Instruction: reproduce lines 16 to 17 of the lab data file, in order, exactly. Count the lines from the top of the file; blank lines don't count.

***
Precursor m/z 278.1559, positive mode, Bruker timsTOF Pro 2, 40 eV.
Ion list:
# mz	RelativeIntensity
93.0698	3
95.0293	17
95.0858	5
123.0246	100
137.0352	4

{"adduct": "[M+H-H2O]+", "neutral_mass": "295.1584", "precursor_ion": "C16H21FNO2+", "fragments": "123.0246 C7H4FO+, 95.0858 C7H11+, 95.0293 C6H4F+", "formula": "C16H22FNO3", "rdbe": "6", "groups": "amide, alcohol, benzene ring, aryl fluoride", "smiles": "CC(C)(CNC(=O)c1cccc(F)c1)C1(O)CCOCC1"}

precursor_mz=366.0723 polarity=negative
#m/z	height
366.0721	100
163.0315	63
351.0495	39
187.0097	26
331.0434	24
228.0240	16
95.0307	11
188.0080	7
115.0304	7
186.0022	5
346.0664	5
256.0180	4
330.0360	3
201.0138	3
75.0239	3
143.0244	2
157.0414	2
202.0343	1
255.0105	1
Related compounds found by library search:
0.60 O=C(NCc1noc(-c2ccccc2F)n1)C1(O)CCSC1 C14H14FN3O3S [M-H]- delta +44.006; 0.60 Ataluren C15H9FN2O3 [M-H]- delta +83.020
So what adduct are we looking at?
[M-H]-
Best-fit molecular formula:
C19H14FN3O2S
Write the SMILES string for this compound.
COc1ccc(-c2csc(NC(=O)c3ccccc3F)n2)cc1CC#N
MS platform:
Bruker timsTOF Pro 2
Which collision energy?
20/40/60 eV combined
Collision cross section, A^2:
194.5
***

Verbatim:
331.0434	24
228.0240	16